Following our nice two week stay in Chicago, it’s time to get on board the Love Train and head east for Philadelphia. There we encounter one of the most successful vocal groups that the city has ever produced, the Stylistics.
It’s that beautiful falsetto lead that the Stylistics are rightly famous for. It was provided by Russell Thompkins, Jr. Thompkins was part of a group called the Monarchs along with James Smith and Airrion Love. When the Monarchs folded, the three singers got together with James Dunn and Herbie Murrell who had been members of another defunct group, the Percussions. In 1968 the Stylistics were born.
The group produced one regional hit for Sebring Records, 1970’s “You’re A Big Girl Now,” before signing with Avco Records which pushed the single all the way to #7. It was at Avco that the Stylistics encountered the legendary producer/songwriter Thom Bell, who had previously worked with the Delfonics. The Stylistics worked with Bell and lyricist Linda Creed to create a string of indelible hits, all of which made the Top Ten on the R&B chart, and several, including “You Are Everything,” “Betcha By Golly Wow,” “I’m Stone In Love With You,” “Break Up To Make Up,” and “You Make Me Feel Brand New” became Top Ten pop hits.
The first of the big hits that Bell produced for the Stylistics was “Stop, Look, Listen (To Your Heart)”. The single was released in 1971 and became a template for what was to follow. Bell’s lush production, Creed’s wistful lyrics, and Thompkins’ soaring falsetto added up to a Top 40 single for the Stylistics. It was a combination that would rule the charts for several years in the early ’70s.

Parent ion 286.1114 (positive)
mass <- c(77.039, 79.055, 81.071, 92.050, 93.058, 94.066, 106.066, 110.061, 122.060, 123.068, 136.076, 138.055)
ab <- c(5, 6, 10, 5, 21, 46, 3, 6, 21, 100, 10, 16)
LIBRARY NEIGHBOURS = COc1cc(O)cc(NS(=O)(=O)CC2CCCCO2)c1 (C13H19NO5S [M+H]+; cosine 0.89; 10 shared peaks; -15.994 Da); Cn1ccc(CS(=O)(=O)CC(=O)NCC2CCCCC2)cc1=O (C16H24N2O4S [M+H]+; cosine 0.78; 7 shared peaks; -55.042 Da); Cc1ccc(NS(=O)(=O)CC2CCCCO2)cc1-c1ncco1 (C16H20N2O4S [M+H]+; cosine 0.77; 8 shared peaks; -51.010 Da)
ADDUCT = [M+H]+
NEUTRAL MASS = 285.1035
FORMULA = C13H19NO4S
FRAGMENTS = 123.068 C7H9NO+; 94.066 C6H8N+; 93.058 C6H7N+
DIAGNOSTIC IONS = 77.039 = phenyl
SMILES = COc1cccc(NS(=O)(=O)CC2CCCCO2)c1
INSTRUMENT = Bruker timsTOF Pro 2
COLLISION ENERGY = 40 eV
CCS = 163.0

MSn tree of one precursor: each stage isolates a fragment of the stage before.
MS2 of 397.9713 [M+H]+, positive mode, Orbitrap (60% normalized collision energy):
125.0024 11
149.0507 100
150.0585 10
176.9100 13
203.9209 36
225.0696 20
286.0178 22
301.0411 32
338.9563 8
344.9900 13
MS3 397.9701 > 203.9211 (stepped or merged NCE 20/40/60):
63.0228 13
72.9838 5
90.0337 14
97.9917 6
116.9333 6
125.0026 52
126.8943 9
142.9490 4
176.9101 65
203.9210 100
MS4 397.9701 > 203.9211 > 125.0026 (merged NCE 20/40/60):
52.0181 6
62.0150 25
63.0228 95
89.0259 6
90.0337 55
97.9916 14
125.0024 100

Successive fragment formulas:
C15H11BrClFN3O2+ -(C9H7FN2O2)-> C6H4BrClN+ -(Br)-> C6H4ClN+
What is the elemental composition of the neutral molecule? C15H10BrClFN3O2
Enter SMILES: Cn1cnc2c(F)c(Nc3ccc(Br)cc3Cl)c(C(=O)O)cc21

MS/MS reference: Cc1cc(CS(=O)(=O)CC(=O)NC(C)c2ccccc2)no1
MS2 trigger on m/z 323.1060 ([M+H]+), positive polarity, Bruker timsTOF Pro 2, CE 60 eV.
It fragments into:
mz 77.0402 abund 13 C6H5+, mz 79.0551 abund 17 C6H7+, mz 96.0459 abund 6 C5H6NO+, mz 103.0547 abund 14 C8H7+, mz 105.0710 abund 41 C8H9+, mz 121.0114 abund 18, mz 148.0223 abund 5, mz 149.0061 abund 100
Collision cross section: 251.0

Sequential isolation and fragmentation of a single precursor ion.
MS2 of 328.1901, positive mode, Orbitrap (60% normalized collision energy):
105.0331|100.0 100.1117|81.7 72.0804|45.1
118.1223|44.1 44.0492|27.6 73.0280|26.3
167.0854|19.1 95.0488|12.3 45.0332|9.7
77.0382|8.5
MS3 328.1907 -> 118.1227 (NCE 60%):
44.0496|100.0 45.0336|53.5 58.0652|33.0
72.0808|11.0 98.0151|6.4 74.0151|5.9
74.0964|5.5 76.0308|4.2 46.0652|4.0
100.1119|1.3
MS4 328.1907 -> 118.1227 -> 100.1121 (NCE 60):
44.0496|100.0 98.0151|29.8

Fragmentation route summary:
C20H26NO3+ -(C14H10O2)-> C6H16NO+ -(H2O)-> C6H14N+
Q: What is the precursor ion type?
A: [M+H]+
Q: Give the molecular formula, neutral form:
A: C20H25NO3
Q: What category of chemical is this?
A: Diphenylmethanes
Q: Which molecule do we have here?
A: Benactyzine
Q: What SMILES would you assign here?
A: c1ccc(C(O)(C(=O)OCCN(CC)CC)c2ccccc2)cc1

Sadly the collaboration between the Stylistics and Bell was short lived. After all of those hits, the group parted ways with the producer in 1974. Things got more difficult for the group at that point. They began to work with producers Hugo & Luigi and arranger Van McCoy. That collaboration began well enough with the Top 20 hit “Let’s Put It All Together,” and the follow up “Heavy Fallin’ Out” which was a #4 R&B hit. The singles that followed didn’t do as well however, and the popularity of the Stylistics in the US was clearly waning.
The group had some success in Europe which included two greatest hits albums which topped the charts in the UK. There were some label changes, but nothing the Stylistics did seemed able to revive their career. By 1978 it seemed that their time on the charts had ended, but two years later the Stylistics signed with Philadelphia International Records subsidiary TSOP Records and reunited with Bell. Despite the fact original members Dunn and Smith had left the group by then, the single “Hurry Up This Way Again” did well, reaching #18 on the R&B chart. The reunion with Bell put a nice cap on the Stylistics story, although a couple of the original members continue to tour to this day. In 2000 Thompkins left and formed his own group called the New Stylistics
The saddest part of the Stylistics story involves Linda Creed. Despite the fact that she had been diagnosed with cancer at age 26, she continued to write hit songs including the Whitney Houston smash “The Greatest Love of All,” and “The Rubberband Man” by the Spinners. Creed finally succumbed to cancer in 1986. She was only 37 years-old. In 1992 Creed was posthumously inducted into the Songwriters Hall of Fame.